Trucking Hours of Service

The hours a truck driver may spend behind the wheel per day or work per week are a basic building block of any supply chain. Shortening those hours can not only cut into a truck driver’s earnings but make delivering goods on-time while maintaining lean inventories even more difficult for motor carriers and costly for shippers.

Changes to the U.S. hours-of-service rules for truck drivers that took effect July 1 certainly reduce weekly driving time for some truckers, especially long-haul tractor-trailer operators. Although truckers will still be able to drive 11 hours and work 14 hours per day, their ability to use a 34-hour restart will be restricted.

As truck drivers feel the the clock eating into miles, motor carriers will be pressured to increase driver pay to compensate and to keep drivers. Drivers may become even harder to hire and keep on the payroll. Shippers may have to adjust their supply chains and cooperate more closely with carriers or pay higher rates.

There’s no question that hours-of-service rules could affect everything from a driver’s weekly paycheck to when a shipment from Chengdu arrives in Sheboygan — and the origin-to-destination cost of that shipment for the shipper. Cargo owners and carriers need to work closely together to keep supply chains running on time.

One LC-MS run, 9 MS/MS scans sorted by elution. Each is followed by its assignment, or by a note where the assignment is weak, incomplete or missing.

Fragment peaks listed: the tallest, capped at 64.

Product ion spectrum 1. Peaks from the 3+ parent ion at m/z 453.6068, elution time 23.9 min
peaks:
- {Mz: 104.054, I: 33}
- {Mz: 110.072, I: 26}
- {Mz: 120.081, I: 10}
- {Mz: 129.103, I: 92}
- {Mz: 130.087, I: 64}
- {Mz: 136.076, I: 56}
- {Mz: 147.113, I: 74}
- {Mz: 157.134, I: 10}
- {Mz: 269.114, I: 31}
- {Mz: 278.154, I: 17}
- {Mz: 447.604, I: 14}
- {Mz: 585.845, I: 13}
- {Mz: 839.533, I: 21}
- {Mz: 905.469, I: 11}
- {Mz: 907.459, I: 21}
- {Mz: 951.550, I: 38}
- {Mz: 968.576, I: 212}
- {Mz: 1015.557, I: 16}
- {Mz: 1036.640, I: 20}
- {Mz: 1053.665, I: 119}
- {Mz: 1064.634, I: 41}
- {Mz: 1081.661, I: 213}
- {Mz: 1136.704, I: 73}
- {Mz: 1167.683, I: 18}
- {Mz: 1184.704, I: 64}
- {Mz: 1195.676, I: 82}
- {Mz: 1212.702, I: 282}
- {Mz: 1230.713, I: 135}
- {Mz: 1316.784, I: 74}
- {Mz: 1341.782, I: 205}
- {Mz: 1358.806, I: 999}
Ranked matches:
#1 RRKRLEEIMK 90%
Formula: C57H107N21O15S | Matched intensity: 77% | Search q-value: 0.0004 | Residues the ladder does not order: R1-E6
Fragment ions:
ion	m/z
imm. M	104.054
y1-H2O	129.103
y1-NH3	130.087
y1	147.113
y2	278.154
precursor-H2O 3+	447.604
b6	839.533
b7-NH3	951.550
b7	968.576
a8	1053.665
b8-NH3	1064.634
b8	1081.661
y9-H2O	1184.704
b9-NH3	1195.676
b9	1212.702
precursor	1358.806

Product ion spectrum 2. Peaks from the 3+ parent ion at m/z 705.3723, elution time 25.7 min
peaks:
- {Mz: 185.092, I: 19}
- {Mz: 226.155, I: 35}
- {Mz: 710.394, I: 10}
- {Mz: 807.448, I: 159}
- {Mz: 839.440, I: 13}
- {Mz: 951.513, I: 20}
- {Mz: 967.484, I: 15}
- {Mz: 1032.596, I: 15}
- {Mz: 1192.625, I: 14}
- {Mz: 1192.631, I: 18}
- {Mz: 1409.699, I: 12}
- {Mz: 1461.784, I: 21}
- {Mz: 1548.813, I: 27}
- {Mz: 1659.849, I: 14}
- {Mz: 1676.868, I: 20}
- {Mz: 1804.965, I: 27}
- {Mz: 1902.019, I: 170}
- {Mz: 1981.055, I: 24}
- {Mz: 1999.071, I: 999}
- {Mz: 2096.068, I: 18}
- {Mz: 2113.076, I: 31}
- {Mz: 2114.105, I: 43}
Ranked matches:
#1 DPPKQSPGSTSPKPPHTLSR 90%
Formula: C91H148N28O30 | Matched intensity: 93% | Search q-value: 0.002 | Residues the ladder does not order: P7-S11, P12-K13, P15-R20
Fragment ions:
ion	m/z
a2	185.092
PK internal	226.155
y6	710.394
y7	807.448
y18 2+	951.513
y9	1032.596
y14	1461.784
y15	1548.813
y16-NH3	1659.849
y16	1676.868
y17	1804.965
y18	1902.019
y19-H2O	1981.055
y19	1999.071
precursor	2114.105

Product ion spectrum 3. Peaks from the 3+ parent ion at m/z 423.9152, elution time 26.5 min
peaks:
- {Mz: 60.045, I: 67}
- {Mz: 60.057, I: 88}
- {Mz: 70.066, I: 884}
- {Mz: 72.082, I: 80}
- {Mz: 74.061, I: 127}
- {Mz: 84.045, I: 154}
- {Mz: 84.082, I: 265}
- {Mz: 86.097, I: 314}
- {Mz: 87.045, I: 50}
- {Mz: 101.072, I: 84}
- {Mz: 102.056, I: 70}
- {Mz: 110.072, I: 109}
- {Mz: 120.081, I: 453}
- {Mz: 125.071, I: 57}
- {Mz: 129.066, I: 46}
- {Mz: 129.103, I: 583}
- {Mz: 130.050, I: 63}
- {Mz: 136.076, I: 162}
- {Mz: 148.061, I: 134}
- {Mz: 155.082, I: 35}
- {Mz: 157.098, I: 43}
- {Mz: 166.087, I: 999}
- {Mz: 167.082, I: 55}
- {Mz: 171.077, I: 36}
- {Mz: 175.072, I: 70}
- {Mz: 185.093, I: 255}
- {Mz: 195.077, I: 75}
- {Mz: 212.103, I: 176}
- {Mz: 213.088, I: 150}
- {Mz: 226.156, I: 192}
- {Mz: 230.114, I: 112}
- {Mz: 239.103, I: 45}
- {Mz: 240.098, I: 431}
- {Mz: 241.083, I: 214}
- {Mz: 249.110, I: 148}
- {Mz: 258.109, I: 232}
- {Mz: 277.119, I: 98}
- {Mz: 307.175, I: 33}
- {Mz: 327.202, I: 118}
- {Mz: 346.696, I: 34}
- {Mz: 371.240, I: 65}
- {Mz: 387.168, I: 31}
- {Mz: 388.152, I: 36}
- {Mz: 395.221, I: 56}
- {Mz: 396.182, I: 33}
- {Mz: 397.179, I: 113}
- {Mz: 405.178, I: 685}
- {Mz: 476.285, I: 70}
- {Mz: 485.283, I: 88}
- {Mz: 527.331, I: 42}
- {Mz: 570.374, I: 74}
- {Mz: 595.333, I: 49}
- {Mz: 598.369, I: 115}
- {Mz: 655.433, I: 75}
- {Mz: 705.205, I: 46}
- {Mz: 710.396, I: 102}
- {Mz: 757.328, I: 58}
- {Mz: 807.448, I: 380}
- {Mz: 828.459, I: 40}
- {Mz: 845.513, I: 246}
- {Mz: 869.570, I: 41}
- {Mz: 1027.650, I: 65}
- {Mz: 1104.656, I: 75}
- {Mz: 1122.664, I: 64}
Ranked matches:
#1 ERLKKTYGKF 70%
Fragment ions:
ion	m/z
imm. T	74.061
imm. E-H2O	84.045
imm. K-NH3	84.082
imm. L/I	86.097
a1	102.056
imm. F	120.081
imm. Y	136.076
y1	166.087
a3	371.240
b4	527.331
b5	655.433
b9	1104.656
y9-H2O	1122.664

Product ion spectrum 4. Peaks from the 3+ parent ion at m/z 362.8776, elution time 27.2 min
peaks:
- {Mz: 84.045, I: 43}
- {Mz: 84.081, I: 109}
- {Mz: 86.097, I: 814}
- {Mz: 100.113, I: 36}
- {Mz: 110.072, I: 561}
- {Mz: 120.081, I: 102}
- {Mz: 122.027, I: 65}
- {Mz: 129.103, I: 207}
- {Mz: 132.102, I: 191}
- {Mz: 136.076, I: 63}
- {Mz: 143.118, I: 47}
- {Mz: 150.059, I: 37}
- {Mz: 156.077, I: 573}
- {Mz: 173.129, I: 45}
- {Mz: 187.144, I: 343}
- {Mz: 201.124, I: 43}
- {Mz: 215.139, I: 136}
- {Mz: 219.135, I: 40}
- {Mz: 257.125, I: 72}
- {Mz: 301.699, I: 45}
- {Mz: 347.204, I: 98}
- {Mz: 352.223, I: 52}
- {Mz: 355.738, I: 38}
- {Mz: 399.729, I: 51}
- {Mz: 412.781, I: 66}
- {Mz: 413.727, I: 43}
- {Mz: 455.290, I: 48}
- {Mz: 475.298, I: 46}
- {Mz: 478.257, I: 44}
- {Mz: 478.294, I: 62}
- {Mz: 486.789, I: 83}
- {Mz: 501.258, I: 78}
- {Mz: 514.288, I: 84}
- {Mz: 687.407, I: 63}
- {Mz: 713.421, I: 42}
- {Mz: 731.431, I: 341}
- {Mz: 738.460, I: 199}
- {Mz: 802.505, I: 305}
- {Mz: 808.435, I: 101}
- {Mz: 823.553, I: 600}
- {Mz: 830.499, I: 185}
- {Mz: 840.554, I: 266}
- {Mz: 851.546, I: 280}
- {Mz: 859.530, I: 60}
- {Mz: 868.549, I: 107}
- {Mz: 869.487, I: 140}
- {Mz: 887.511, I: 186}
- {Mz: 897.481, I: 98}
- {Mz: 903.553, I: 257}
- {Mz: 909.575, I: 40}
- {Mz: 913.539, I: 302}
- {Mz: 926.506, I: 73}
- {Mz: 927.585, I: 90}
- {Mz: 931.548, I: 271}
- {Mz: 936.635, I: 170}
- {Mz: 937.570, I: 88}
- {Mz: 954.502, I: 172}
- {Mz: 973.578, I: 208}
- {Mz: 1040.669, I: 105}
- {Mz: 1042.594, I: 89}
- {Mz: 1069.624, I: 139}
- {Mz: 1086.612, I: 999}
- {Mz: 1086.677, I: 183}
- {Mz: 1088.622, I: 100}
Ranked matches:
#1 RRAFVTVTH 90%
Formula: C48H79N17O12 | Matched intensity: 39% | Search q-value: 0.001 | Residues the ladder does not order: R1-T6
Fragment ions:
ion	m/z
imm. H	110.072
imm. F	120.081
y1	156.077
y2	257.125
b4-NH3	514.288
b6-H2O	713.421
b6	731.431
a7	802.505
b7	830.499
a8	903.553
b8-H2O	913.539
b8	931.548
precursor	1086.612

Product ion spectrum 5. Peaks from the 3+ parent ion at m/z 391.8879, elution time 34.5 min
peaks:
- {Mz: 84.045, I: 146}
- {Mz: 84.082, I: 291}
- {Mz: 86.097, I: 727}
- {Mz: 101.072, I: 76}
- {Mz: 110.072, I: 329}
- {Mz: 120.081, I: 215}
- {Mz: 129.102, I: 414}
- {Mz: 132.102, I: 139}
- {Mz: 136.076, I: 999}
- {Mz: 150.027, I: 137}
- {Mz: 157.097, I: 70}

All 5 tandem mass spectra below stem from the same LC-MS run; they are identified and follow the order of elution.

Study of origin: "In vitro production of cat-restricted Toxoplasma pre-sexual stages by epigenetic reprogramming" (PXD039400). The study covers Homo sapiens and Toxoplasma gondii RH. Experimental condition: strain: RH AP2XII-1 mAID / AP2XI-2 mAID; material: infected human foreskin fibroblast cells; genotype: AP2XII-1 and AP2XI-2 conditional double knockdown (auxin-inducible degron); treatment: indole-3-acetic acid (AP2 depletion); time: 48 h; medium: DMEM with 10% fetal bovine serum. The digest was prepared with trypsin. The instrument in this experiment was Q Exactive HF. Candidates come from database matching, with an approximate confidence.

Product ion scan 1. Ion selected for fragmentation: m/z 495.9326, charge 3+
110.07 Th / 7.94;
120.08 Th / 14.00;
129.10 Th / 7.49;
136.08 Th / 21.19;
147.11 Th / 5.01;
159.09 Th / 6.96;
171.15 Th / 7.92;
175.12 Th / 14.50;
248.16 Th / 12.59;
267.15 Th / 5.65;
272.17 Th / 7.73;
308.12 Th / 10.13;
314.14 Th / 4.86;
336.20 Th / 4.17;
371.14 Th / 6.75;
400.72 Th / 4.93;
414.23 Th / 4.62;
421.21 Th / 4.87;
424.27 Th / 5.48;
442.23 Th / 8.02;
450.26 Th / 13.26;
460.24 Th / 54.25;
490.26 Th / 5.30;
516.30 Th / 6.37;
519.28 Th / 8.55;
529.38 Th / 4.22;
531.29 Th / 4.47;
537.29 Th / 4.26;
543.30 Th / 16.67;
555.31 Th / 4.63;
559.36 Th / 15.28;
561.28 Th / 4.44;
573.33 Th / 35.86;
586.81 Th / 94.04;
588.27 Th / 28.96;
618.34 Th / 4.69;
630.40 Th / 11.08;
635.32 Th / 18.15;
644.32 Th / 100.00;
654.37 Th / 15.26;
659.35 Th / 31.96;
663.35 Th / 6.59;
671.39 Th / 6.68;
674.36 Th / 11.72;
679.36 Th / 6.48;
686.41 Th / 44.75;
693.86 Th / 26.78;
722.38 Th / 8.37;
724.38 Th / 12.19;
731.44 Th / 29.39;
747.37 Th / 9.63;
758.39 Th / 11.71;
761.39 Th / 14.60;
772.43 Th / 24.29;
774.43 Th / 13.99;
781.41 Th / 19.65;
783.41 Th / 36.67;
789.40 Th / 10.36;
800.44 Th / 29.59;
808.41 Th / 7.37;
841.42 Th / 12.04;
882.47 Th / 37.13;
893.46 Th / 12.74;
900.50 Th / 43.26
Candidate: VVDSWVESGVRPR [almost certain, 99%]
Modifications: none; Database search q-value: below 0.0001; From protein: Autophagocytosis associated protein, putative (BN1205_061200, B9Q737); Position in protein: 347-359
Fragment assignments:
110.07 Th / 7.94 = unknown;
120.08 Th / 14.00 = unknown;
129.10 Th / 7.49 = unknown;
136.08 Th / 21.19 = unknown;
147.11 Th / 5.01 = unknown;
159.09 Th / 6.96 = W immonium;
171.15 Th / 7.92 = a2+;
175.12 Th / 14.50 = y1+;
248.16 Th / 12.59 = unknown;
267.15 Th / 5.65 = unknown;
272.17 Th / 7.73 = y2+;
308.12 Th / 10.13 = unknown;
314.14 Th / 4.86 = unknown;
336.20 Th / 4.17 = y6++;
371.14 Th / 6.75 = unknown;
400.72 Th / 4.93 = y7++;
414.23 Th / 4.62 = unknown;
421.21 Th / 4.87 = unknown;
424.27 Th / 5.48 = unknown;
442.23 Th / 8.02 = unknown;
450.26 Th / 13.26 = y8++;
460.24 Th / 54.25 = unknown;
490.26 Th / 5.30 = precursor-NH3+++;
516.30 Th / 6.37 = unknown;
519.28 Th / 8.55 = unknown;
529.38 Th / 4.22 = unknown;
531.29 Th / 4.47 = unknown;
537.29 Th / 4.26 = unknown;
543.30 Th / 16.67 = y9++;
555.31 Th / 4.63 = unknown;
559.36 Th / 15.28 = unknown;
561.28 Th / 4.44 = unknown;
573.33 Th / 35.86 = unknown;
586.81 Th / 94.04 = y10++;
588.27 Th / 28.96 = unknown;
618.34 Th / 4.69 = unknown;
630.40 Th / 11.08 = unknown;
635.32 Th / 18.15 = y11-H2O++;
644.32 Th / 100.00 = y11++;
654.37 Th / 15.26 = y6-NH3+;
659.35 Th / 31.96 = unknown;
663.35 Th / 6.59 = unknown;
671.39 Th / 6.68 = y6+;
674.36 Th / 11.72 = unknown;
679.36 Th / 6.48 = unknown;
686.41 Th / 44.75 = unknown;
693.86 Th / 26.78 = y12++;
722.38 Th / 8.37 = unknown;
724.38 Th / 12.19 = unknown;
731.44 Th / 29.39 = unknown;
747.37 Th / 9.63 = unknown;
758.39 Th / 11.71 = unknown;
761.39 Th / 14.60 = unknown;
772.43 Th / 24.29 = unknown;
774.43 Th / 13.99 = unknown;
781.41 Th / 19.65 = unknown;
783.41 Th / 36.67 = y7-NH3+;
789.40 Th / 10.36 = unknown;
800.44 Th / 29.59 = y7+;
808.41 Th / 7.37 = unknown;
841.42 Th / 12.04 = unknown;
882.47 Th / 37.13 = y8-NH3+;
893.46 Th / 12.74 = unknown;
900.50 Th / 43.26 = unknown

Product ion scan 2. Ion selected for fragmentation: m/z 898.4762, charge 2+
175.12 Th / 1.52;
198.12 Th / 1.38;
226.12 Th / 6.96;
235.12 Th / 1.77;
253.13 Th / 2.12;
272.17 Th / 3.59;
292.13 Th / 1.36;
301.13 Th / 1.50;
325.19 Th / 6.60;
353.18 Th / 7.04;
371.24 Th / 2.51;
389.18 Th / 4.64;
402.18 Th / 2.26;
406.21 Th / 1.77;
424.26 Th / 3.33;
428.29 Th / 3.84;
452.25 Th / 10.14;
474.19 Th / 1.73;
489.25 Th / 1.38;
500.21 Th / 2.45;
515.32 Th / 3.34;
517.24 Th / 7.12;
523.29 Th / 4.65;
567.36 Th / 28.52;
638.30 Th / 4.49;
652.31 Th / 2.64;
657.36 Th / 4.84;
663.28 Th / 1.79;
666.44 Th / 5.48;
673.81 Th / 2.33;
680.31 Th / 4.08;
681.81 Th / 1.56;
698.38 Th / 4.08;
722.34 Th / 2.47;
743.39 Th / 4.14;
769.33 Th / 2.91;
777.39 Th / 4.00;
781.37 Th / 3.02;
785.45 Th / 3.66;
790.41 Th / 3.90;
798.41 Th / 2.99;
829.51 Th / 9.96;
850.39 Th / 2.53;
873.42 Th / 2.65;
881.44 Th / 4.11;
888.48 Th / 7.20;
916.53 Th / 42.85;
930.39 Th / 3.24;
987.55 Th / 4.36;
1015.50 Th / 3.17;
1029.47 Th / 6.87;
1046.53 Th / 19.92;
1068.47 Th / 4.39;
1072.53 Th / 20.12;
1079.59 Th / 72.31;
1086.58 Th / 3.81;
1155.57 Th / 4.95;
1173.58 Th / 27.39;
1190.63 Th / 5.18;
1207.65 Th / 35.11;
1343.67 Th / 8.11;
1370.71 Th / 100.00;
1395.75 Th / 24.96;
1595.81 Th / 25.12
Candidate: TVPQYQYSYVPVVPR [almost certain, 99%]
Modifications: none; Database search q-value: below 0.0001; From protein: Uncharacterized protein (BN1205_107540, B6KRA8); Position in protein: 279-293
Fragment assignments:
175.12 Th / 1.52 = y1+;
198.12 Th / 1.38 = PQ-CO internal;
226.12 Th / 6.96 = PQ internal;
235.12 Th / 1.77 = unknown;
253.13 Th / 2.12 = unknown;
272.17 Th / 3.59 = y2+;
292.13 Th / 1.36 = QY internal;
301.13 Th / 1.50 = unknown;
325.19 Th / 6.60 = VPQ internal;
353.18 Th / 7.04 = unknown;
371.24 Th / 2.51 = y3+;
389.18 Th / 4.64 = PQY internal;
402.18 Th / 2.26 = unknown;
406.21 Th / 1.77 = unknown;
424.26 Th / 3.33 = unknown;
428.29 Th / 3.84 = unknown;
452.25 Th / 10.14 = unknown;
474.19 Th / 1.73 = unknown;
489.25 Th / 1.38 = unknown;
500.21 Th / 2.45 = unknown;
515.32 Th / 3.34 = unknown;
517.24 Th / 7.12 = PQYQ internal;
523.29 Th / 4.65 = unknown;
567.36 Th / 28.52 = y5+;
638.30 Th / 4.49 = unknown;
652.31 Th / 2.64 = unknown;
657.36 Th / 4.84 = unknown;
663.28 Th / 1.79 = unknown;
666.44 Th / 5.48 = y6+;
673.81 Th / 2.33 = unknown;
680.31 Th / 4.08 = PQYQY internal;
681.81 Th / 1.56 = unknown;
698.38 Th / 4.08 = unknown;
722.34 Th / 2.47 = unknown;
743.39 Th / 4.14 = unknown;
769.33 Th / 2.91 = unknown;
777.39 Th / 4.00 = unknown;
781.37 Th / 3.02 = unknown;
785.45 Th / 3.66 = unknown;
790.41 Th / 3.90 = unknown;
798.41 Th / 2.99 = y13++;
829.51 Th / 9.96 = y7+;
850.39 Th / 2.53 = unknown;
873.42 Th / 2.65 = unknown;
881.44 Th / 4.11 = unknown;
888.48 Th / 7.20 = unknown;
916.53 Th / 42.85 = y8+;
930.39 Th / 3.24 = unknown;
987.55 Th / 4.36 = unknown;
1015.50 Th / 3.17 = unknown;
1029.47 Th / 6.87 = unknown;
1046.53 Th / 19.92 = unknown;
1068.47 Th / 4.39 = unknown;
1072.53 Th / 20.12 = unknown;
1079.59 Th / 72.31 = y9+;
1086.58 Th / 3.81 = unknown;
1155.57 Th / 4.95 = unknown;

Key Stories:

News & Analysis

12 Aug 2016
The controversial mandate requiring electronic logging devices in U.S. trucks by the end of next year will reappear before a federal court next month, jeopardizing the fate of the rule itself, and the so-called “capacity crunch” it was expected to generate.
10 Dec 2015
The American Trucking Associations welcomed a mandate requiring 3 million truck drivers to use electronic logs by 2017, hailing the safety benefits of the technology. Other trucking groups may not be so happy.
10 Dec 2015
U.S. truck drivers using paper logs to record their work hours must switch to electronic logging by 2017 under a new regulation, a step that means big changes for drivers, carriers and shippers.
20 Oct 2015
Trucking executives fear the potential return of 2013 hours of service regulations suspended by Congress last December, a survey by the American Transportation Research Institute shows.
01 Oct 2015
After collecting thousands of days' worth of data from more than 220 truck drivers, the Federal Motor Carrier Safety Administration is starting the final analysis stage of its study of the safety impact of its new 34-hour restart rules, which were suspended in December. The agency hopes to complete its study this year.
13 Aug 2015
A review of federal safety data show the number of citations roadside inspectors handed to truckers for violating hours-of-service rules declined significantly from 2011 through 2014, especially for driving beyond the daily 11-hour limit. However, there was an uptick in some logbook violations, including falsified logs, in fiscal 2014.

Commentary

The proposed rule linking truckers' safety ratings to CSA data is an Internet-age vision, but more clarity is needed when it comes to the data and processes that would support it.